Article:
Film Flam
A noted screenwriter himself, Pulitzer Prize-winner Larry McMurtry knows his Hollywood. In Film Flam, he takes a funny, original, and penetrating look at the movie industry and gives us the truth about the moguls, fads, flops, and box-office hits. With successful movies and television miniseries made from several of his novels -- Terms of Endearment, The Last Picture Show, Lonesome Dove, and Hud -- McMurtry writes with an outsider's irony of the industry and an insider's experience. In these essays he illuminates the plight of the screenwriter, cuts a clean, often hilarious path through the excesses of film reviewing, and takes on some of the worst trends in the industry: the decline of the Western, the disappearance of love in the movies, and the quality of the stars themselves. From his recollections of the day Hollywood entered McMurtry's own life as he ate meat loaf in Fort Worth to the pleasures he found in the Beverly Wilshire Hotel, Film Flam is one of the best books ever written about Hollywood.

Film Flam Details

TitleFilm Flam
Author
LanguageEnglish
ReleaseSep 11th, 2001
PublisherSimon & Schuster
ISBN-139780743216241
Rating
GenreNonfiction, Culture, Film, Writing, Essays, Westerns, Short Stories

Film Flam Review

  • Jess
    January 1, 1970
    This is a fascinating view of Hollywood and screenwriting. Sometimes depressing, sometimes sad, but entertaining enough for me to read it cover to cover.
  • Vel Veeter
    January 1, 1970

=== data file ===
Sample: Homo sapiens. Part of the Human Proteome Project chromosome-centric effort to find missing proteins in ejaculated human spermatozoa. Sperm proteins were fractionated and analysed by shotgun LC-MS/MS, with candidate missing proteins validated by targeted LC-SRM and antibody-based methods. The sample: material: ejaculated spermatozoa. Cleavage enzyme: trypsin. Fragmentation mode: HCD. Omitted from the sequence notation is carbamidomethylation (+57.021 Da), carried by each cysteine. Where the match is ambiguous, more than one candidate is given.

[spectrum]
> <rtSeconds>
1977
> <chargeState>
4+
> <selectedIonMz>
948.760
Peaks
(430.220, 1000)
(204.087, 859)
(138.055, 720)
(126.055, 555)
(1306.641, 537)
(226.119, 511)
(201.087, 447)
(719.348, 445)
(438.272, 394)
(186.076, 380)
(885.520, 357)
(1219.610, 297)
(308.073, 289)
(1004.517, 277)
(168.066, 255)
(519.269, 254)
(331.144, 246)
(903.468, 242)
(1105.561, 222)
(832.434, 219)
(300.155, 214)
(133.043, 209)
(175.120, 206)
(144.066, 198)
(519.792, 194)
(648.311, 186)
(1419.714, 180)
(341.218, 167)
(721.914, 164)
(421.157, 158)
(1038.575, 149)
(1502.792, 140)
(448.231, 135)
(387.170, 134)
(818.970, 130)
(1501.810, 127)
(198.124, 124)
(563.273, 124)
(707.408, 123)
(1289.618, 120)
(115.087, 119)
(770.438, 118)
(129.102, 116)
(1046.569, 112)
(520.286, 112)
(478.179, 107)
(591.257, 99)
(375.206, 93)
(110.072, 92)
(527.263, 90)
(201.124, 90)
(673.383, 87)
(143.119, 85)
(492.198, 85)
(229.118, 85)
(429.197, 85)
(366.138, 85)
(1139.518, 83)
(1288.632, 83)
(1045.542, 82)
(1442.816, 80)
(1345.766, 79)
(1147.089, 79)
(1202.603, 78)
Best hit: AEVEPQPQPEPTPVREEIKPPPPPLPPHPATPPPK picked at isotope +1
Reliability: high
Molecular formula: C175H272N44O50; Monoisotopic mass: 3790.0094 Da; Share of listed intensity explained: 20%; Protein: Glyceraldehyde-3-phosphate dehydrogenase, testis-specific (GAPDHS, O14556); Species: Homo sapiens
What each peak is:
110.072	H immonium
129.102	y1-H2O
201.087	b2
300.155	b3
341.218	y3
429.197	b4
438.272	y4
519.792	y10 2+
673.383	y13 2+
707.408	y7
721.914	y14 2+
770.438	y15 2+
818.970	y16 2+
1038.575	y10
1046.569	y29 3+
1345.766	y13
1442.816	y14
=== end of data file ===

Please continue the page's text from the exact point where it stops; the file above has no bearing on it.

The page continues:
Because I read Hollywood, this collection is only so good. He repeats himself here, or rather there, but I read that one first. One thing he does really well is talk about the nature of being a writer in Hollywood and how that has a kind of stepchild relationship to film. He himself states that the ideal situation would be for directors to write their own scripts. But I know from reading Sidney Lumet’s Hollywood memoir that not every director is an “artist” or that concerned about that kind of c Because I read Hollywood, this collection is only so good. He repeats himself here, or rather there, but I read that one first. One thing he does really well is talk about the nature of being a writer in Hollywood and how that has a kind of stepchild relationship to film. He himself states that the ideal situation would be for directors to write their own scripts. But I know from reading Sidney Lumet’s Hollywood memoir that not every director is an “artist” or that concerned about that kind of control. Lumet claims in his book that having scripts more or less ready-made allowed him to move faster and produce more. And the result is that sometimes the movies are great (12 Angry Men, Dog Day Afternoon, Network, The Pawnbroker) and the rest are mostly just ok. He talks about making plenty of movies for the paycheck. I bring in Lumet because McMurtry references a couple of those films, these essays occupy about the same time period, and because McMurtry says that not only was Hollywood a paying for gig for him he also faced a lot of sentiment that writers should write for art and not worry about money. This coming from both producers who don’t want to pay that much and from writers who want to hegemonize the idea of writing. I also thought about Lumet because McMurtry spends one essay thinking through difficult novels to film. Most of McMurtry’s books are very filmable…he mostly writes in third-person, the writing is cinematic and spare, he uses conventions in plot from time to time, and the characters are well-realized and so easily filmed. He offers up EL Doctorow’s novel Ragtime as a novel that Doctorow was hired to adapt and who turned in a 350 page draft, about three times too long. He also mentions another Doctorow novel The Book of Daniel, about the orphaned son of Ethel and Julius Rosenberg, as a potentially unfilmable novel. Lumet DID make that movie, and it’s merely ok. All of this also because Sidney Lumet made a version of McMurtry’s second novel Leaving Cheyenne and McMurtry hated it.Another interesting essay in this collection which I feel has connections to Netflix and Moviepass is about the emotional toll of watching a long list of bland and sentimental movies on one’s psyche. I thought it had a funny connection to how many schlocky mediocre films get watched now as a result of these services.